Do I Have to File or record My Will with a Court for it to be Valid?

In New Jersey, you do not have to file or record your will with a court or in public records for it to be valid. When you do, it becomes a matter of public record. However, the advantage of always knowing your will is stored on file—and ready to use—may outweigh the disadvantage of anyone being able to access it. If you decide not to record your will, you should keep it in a safe place that is easily accessible, such as a safe deposit box.

How Do I Record a Will?

In New Jersey, you can record your will at the probate court with jurisdiction over the area where you live. You must record your original will along with affidavits by your witnesses that they witnessed you signing your will. This form of recorded will is often referred to as a "self-probating" will. While recording your will may give you peace of mind, recording or filing your will is not required to make your will legal, nor will recording your affect any potential challenges to your will.

Does a Will Become Public Record?

When you record your will with the state of New Jersey, it becomes a matter of public record. If you do not record your will, it will not be available to the public until after it has been probated. Because anyone can access your will once it is recorded, you may want to avoid including information in your will that you do not want anyone to know.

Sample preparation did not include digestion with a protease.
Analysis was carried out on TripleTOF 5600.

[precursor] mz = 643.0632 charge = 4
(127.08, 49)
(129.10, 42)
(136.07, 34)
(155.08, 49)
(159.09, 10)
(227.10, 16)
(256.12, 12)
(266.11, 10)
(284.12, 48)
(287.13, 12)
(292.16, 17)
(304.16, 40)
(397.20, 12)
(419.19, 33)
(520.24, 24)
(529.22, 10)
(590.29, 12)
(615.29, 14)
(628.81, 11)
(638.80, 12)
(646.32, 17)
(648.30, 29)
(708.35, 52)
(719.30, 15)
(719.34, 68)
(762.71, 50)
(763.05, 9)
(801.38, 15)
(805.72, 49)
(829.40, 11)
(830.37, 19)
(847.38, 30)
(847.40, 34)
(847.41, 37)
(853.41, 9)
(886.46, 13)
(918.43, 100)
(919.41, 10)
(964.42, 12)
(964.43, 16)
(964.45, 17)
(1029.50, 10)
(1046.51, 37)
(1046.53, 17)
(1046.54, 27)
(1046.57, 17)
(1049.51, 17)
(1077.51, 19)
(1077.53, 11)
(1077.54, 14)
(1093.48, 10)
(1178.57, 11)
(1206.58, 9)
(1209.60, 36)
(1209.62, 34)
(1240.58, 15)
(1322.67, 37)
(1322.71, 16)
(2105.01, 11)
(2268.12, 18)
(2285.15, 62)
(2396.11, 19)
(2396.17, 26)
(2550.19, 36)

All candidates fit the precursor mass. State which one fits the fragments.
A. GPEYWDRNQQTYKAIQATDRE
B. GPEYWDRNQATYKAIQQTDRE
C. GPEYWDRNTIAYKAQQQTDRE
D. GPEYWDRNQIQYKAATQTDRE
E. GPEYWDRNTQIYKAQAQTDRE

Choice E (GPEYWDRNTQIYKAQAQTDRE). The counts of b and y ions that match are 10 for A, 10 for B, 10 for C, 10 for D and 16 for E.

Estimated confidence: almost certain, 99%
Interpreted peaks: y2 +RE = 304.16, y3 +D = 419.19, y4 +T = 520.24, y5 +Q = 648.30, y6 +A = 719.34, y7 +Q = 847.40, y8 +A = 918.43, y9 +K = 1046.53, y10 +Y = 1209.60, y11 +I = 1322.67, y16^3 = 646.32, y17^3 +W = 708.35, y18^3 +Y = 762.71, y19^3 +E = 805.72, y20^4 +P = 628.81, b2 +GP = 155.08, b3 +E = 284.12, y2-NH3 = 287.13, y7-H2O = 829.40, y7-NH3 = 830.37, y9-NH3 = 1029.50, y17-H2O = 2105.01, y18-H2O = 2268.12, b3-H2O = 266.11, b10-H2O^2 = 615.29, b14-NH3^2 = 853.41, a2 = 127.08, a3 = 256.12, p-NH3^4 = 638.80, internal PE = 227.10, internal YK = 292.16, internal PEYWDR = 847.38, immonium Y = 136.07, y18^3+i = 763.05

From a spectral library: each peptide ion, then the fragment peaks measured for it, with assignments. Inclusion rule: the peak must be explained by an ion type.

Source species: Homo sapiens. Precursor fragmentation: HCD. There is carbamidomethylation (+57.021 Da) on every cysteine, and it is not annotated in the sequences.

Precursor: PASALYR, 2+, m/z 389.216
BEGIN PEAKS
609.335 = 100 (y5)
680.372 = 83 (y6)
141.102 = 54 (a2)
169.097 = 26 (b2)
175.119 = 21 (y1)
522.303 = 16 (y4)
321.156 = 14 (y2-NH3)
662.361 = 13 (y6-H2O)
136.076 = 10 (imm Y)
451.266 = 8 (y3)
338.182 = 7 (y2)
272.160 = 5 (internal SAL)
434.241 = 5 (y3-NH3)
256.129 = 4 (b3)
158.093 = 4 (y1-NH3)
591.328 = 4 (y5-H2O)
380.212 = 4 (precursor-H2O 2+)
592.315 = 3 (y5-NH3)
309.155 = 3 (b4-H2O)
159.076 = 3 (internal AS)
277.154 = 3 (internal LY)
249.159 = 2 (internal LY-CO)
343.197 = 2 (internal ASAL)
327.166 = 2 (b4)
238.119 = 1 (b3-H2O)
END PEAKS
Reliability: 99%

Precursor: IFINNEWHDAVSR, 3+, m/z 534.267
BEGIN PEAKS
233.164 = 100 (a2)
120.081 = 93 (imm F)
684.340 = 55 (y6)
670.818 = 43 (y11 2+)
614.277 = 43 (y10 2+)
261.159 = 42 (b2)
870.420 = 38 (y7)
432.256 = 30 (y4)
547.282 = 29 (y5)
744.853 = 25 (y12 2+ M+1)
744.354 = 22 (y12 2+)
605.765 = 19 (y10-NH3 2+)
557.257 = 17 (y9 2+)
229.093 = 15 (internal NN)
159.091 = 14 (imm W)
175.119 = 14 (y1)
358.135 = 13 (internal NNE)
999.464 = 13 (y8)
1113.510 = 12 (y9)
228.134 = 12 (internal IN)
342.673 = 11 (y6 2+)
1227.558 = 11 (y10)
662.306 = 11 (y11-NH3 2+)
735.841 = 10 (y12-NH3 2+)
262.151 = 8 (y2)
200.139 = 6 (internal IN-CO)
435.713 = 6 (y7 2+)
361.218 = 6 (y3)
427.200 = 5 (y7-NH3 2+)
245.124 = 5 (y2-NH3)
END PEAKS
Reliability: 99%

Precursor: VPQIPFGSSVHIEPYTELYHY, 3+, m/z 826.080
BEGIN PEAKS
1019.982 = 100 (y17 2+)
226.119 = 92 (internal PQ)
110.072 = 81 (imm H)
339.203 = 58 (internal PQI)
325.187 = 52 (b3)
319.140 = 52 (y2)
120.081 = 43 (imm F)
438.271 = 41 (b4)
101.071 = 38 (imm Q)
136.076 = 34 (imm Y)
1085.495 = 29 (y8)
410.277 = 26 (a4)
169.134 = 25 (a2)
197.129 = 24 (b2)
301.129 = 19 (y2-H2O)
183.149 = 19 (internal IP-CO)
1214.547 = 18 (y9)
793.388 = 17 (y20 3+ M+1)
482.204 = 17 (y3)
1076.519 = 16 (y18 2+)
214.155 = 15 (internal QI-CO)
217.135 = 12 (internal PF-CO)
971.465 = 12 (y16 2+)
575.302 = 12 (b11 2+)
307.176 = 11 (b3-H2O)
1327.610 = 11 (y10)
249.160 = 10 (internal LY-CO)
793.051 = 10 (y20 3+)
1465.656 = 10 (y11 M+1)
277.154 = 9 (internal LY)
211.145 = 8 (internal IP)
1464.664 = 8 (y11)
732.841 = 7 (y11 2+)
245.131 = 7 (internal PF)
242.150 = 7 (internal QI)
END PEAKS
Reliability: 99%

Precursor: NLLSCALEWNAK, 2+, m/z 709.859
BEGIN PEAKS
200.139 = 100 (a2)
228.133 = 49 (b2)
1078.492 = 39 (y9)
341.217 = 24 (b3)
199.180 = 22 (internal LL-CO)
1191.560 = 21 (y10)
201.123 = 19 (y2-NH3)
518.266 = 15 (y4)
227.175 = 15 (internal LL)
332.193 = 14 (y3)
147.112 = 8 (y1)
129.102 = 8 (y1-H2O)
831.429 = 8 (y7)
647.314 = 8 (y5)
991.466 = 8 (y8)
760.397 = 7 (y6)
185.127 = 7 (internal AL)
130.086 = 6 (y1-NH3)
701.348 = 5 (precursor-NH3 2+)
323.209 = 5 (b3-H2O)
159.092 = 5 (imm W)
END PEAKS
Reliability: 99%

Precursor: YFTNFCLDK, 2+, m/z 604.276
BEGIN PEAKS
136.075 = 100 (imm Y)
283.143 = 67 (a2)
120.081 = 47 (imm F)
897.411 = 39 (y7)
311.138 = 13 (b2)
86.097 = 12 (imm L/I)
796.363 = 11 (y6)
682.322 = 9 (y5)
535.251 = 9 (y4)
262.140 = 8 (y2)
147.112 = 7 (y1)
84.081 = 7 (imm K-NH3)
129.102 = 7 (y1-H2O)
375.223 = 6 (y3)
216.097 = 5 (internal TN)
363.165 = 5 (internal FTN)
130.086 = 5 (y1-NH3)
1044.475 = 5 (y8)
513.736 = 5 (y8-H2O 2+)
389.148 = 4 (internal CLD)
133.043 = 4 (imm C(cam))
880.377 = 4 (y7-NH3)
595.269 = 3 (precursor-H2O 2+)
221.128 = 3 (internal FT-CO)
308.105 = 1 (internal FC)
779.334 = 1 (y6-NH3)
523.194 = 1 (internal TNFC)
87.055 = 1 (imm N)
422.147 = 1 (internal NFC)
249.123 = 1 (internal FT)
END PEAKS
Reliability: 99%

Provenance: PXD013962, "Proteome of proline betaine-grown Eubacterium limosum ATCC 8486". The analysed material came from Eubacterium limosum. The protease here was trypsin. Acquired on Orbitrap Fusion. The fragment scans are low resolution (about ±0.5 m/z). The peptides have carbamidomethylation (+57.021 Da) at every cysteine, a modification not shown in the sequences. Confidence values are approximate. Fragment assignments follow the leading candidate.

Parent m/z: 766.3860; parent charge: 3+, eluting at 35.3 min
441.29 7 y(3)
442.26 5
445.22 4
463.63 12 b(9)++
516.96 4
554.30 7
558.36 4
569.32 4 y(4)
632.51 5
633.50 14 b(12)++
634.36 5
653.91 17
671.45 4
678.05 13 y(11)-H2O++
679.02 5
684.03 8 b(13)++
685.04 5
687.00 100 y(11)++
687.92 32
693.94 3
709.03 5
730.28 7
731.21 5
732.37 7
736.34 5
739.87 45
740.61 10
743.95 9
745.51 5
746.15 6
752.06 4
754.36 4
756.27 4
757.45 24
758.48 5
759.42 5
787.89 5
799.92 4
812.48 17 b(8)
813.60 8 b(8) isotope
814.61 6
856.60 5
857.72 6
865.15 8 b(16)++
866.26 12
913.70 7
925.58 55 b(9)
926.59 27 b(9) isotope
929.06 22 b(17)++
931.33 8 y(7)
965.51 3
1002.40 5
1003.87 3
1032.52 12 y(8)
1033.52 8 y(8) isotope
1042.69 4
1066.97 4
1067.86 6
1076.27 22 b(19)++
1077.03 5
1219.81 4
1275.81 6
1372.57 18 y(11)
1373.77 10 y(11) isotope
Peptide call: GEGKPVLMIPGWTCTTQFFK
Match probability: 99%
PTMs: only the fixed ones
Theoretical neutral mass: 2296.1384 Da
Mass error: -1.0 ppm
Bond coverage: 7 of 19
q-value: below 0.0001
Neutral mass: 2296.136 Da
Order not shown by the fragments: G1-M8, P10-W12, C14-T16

Why Record a Last Will & Testament?

While it's not necessary, recording your last will and testament has certain benefits. The number one advantage to recording your will is that it will be easily accessible upon your passing. Your executor can go right to the probate court and obtain your will easily—it is public record—which means he or she won't have to access a safe deposit box, and/or locate your will among numerous other documents you may have. You can rest assured that your will is stored on file in a protected environment.

Contact Us about Executing, Filing & Protecting Your Will

If you've taken the time to read this page, you likely understand the importance of your last will and testament. The estate planning group at The Law Offices of Smith & Doran, P.C., can help you execute, record (if you choose), and protect your will, so that your wishes are carried out to the letter. Contact us today for a consultation.